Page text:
A large population is not always the road to economic success
May 29th, 2009 · Greg Atkinson · 8 Comments
Many economists appear to believe that if a nation’s population is growing then this is good for the economy as well, especially in developed countries. But in a world where resources will need to be shared amongst a growing number of affluent consumers I believe the opposite is often true.
A growing population means that a nation’s demand for food, water, shelter and energy will also increase. No major nation I am aware of can satisfy even these basic needs without imports. Even Australia which is blessed with natural resources needs to import energy. (e.g. oil)
On top of these basic needs as a country develops and grows there is an ever increasing demand for everything from consumer goods to rare metals for use in industry. If a nation cannot obtain these goods or cannot afford them, then economic growth is stunted.
In addition a growing population means that a nation becomes harder to govern especially if it is a nation where borders were imposed on it such as India, or where it has expanded it’s borders such as China. It becomes even more difficult to govern if a country has not only a large population but also a socially or ethnically diverse one that is spread over a large area.
If we look at the nations of the world with a population over 100 million we can see how the above mentioned factors come into play.
Nations of with Populations over 100 Million.
China. 1.33 billion.
India. 1.16 billion.
United States. 306 million.
Indonesia. 230 million.
Brazil. 191 million.
Pakistan. 166 million.
Bangladesh. 162 million.
Nigeria. 154 million.
Russia. 141 million.
Japan. 127 million.
Mexico. 109 million.
China and India I would suggest are going to have real problems over the next decades keeping their massive populations content. Simply governing and feeding these large masses of people is a challenge enough, but if you factor in the diverse nature of their populations then this becomes a recipe for civil unrest as occurs both in China and India today. If we were to look ahead 50 years is it possible that these two nations will exists in much the same form as they do now, or is it more likely that they will be split into smaller independent states?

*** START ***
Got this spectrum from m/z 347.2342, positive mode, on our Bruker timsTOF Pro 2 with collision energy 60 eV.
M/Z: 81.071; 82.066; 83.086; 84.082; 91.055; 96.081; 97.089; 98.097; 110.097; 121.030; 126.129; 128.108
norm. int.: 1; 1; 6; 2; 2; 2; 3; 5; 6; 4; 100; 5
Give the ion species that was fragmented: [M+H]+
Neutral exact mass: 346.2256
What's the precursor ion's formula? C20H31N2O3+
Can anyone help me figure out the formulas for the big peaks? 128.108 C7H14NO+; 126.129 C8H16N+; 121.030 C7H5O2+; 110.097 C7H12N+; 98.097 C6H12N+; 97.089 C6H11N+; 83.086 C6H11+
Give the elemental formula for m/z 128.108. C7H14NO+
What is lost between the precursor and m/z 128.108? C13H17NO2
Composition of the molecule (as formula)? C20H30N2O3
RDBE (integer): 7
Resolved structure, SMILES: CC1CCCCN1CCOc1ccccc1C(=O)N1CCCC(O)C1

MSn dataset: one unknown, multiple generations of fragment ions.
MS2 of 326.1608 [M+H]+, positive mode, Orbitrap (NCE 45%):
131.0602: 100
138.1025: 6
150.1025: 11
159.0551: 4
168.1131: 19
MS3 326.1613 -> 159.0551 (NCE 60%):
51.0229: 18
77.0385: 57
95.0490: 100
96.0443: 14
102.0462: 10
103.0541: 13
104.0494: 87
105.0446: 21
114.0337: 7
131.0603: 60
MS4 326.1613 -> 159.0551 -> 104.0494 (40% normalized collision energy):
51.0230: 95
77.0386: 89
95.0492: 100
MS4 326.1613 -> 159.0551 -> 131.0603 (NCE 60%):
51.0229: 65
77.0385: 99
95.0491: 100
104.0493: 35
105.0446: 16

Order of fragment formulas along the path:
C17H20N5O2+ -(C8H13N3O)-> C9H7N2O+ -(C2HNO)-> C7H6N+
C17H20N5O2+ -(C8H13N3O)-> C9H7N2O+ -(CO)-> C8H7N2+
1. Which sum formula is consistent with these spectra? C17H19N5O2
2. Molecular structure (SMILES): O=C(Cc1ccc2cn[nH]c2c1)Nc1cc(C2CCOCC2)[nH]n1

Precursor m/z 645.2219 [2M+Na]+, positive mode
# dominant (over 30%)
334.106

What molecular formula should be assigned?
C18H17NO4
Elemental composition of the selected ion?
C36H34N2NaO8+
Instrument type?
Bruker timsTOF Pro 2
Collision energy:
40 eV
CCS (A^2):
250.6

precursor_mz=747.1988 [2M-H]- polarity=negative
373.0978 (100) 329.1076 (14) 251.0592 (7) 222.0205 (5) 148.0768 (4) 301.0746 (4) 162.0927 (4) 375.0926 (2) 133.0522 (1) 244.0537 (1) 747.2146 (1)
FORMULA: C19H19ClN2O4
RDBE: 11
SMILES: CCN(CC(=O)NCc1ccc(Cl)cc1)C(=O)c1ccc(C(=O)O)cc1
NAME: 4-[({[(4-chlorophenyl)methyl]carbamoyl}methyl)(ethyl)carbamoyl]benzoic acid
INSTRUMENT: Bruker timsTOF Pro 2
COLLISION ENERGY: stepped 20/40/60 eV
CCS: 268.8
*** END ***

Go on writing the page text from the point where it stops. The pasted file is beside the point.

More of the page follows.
I know many people will not agree with me, but China may already have seen it’s best days and the same may very well go for India. Many economists and market commentators believe it is inevitable that India and China will keep moving up the global economic rankings, but isn’t it also possible they may slip backwards?
The United States I suggest is an example of a nation that is at it’s limits. With 1 in 100 Americans behind bars as of 2008 I would say the nation already is experiencing civil unrest. The U.S. in 50 years will be a very different country and it is not in the realm of science fiction to suggest that it parts of the U.S. could break away during the 21st century.
Indonesia, Pakistan, Bangladesh and Nigeria I would say will continue to struggle this century. They are simply too large and diverse to govern as they exists today. They also face challenges in meeting just the basic needs of million of their citizens.